Ans. The Indian government, after Independence, had put barriers to foreign trade and foreign investment. This was considered necessary to protect the producers within the country from foreign competition, especially when industries had just begun to come up in the 1950s and 1960s.
It wished to remove these barriers, around 1991, because the government decided that the time had come for Indian producers to compete with producers around the globe. It felt that competition would improve the performance of producers within the country since they would have to improve their quality.
Thus, barriers on foreign trade and foreign investment were removed to a large extent. This meant that goods could be imported and exported easily and also foreign companies could set up factories and offices here.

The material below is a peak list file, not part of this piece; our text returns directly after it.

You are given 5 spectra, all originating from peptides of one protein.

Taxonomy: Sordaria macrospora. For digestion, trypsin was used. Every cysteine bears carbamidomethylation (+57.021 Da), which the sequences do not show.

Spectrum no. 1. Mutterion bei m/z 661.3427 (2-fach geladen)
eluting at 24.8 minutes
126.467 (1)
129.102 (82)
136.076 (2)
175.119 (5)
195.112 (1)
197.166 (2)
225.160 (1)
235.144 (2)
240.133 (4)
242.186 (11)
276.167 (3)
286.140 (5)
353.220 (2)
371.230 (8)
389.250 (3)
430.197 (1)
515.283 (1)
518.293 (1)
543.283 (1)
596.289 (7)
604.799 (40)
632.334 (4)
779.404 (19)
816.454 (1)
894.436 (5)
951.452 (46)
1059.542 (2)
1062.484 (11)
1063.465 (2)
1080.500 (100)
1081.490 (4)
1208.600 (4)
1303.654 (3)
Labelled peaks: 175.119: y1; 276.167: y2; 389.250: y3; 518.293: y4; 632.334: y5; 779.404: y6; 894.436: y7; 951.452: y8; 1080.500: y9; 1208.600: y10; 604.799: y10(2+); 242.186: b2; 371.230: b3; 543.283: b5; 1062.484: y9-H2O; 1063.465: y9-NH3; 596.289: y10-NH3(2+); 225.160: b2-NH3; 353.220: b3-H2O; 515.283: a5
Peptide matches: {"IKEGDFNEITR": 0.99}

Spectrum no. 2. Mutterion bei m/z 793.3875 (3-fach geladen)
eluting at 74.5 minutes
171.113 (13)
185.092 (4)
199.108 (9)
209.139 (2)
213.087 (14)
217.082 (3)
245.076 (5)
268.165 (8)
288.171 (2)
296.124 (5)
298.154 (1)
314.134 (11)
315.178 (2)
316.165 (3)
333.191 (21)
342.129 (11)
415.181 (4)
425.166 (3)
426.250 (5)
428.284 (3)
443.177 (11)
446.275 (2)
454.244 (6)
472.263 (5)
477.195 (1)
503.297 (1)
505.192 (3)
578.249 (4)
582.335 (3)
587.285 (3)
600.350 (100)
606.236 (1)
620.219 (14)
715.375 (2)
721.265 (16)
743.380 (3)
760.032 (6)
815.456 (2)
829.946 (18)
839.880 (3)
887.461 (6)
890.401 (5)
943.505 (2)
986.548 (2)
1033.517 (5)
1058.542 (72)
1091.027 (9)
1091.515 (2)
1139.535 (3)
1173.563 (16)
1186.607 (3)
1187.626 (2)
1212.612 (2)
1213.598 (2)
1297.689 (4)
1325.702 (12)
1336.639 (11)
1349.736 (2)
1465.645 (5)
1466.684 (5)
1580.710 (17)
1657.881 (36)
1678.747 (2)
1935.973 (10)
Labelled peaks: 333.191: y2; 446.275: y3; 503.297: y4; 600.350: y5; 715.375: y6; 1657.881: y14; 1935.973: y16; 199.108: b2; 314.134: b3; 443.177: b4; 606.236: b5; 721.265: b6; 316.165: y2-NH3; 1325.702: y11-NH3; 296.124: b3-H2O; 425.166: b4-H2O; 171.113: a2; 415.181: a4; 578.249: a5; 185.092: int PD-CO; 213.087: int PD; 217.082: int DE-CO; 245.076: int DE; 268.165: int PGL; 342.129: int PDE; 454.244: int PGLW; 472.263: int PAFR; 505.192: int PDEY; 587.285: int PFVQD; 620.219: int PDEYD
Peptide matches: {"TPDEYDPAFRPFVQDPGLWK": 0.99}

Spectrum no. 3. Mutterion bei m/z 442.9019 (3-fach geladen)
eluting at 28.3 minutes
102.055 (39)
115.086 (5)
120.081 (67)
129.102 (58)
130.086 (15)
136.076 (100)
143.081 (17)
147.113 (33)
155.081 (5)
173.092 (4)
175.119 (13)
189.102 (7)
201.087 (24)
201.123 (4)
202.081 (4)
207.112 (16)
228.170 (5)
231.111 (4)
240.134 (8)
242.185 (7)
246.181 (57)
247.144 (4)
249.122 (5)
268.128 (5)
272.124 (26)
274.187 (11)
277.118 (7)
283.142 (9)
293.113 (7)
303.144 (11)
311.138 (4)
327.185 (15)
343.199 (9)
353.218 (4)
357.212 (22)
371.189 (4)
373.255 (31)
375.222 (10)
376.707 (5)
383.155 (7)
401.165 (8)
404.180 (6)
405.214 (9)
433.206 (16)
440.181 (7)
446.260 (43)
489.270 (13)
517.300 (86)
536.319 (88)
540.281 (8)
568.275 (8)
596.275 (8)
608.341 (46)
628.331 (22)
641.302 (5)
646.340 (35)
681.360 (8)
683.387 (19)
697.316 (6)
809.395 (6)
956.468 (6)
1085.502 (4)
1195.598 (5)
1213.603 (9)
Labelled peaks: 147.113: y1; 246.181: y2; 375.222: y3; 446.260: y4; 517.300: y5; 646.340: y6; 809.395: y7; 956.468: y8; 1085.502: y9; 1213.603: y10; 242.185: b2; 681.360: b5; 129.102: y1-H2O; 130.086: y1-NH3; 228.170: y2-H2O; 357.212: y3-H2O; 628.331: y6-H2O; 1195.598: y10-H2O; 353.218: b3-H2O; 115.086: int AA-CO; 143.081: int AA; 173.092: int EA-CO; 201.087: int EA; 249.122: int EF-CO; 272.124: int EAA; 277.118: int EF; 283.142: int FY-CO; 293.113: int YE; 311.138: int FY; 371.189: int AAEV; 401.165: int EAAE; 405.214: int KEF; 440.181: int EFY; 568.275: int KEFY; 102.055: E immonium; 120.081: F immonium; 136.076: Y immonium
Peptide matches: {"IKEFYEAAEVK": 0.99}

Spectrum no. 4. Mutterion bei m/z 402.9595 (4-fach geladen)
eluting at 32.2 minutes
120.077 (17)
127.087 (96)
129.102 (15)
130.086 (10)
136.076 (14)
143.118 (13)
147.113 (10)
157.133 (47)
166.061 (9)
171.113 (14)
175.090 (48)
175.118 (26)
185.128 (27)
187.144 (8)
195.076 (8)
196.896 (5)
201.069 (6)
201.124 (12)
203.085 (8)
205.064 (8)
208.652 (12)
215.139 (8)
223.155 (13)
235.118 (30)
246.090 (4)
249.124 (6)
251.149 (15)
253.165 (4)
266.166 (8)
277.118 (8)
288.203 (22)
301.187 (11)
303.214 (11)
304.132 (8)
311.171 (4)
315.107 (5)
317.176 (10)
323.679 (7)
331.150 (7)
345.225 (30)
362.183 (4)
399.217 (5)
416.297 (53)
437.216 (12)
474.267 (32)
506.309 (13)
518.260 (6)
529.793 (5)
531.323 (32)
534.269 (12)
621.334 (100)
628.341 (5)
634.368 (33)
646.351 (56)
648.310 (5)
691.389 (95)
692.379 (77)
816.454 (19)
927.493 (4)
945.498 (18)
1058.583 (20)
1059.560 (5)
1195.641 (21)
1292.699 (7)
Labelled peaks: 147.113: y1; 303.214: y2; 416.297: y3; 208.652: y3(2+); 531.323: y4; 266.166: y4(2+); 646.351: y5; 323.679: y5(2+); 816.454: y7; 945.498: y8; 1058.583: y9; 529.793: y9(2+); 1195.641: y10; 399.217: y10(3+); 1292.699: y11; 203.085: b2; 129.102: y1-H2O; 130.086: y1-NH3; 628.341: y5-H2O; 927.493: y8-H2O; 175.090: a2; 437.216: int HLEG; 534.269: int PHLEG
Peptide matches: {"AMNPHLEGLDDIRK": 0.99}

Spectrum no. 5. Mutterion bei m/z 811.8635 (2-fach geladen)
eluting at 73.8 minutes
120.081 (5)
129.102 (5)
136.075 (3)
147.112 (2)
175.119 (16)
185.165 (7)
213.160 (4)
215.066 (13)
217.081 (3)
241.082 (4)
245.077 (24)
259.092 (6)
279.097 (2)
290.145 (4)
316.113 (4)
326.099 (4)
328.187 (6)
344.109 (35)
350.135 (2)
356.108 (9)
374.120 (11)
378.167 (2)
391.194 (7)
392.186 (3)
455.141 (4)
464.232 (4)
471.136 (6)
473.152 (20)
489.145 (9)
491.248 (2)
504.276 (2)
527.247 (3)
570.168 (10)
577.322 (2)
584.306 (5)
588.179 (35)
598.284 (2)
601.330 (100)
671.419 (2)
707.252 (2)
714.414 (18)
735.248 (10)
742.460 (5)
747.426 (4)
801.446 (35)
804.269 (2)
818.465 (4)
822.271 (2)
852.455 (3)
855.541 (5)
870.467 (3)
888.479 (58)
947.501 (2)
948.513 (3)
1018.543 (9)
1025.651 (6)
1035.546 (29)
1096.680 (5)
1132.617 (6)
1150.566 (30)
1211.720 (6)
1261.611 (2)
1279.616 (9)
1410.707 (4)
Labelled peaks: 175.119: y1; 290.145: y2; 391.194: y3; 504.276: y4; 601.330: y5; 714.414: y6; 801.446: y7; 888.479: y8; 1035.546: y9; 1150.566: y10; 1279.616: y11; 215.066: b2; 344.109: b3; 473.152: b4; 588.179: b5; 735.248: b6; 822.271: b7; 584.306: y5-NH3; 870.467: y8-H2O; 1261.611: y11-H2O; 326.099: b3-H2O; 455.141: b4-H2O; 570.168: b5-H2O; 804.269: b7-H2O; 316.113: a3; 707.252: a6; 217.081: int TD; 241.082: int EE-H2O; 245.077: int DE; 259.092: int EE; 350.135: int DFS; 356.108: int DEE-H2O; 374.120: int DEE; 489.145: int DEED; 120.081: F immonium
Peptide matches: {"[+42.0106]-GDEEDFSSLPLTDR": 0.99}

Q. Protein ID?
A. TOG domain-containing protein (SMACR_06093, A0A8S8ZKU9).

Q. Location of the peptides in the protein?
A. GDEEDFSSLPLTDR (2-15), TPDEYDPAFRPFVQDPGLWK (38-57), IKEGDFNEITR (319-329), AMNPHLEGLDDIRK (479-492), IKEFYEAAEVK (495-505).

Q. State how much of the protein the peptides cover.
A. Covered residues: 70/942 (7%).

Q. 3. How would flexibility in labour laws help companies?
Ans. Flexibility in labour laws help in reducing the cost of labour in production. For companies to sustain themselves in competition and progress, flexibility in labour plays a major role. By easing up on labour laws, company heads can negotiate wages and terminate employment depending on market conditions. This results in an increase in the company’s competitiveness.
Flexibility in labour laws helps companies in the following ways:
(i) Companies could employ workers on a temporary basis so that they do not have to pay them for the whole year.
(ii) They could keep workers in very long working hours and workers also work in night shift during peak season. Thus, employers are able to meet production demand on time.